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home. Doctor Ralph came in to tea and put his arm round Alice and kissed
her, and Alice called him "Squiggles," and stood in the shelter of his
arms for a moment with an expression of satisfied proprietorship. She
HAD cried, Ann Veronica knew. There had been fusses and scenes dimly
apprehended through half-open doors. She had heard Alice talking and
crying at the same time, a painful noise. Perhaps marriage hurt. But now
it was all over, and Alice was getting on well. It reminded Ann Veronica
of having a tooth stopped.
And after that Alice became remoter than ever, and, after a time, ill.
Then she had a baby and became as old as any really grown-up person, or
older, and very dull. Then she and her husband went off to a Yorkshire
practice, and had four more babies, none of whom photographed well, and
so she passed beyond the sphere of Ann Veronica's sympathies altogether.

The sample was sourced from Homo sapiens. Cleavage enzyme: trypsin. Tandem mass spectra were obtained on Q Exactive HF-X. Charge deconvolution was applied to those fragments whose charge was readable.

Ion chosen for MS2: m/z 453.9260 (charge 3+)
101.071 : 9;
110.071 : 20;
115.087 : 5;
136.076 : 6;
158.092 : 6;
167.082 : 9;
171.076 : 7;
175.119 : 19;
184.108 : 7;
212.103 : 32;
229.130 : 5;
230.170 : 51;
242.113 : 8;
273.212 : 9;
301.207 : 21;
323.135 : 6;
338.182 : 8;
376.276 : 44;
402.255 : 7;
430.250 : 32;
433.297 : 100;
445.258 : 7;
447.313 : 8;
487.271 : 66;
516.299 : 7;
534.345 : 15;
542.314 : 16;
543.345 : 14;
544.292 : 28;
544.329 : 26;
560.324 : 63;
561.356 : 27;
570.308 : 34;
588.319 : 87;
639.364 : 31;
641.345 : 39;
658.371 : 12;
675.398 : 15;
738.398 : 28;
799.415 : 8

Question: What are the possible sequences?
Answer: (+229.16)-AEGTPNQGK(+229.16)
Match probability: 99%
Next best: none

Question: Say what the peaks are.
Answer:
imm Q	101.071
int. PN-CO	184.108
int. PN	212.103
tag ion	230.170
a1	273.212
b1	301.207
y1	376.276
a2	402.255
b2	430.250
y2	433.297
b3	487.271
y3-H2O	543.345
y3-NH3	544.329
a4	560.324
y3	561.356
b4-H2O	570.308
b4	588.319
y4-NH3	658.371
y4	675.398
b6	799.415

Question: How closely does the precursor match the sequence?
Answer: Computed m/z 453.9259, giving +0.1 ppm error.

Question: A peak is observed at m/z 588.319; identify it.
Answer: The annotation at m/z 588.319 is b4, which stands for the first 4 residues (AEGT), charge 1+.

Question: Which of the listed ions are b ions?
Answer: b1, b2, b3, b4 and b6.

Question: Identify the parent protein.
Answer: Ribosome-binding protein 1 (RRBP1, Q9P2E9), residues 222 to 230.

The Gwen affair happened when she was away at school at
Marticombe-on-Sea, a term before she went to the High School, and was
never very clear to her.
Her mother missed writing for a week, and then she wrote in an unusual
key. "My dear," the letter ran, "I have to tell you that your sister
Gwen has offended your father very much. I hope you will always love
her, but I want you to remember she has offended your father and married
without his consent. Your father is very angry, and will not have her
name mentioned in his hearing. She has married some one he could not
approve of, and gone right away...."
When the next holidays came Ann Veronica's mother was ill, and Gwen was
in the sick-room when Ann Veronica returned home. She was in one of her
old walking-dresses, her hair was done in an unfamiliar manner, she wore
a wedding-ring, and she looked as if she had been crying.
"Hello, Gwen!" said Ann Veronica, trying to put every one at their ease.
"Been and married?... What's the name of the happy man?"
Gwen owned to "Fortescue."
"Got a photograph of him or anything?" said Ann Veronica, after kissing
Gwen made an inquiry, and, directed by Mrs. Stanley, produced a portrait
from its hiding-place in the jewel-drawer under the mirror. It presented
a clean-shaven face with a large Corinthian nose, hair tremendously
waving off the forehead and more chin and neck than is good for a man.
"LOOKS all right," said Ann Veronica, regarding him with her head first
on one side and then on the other, and trying to be agreeable. "What's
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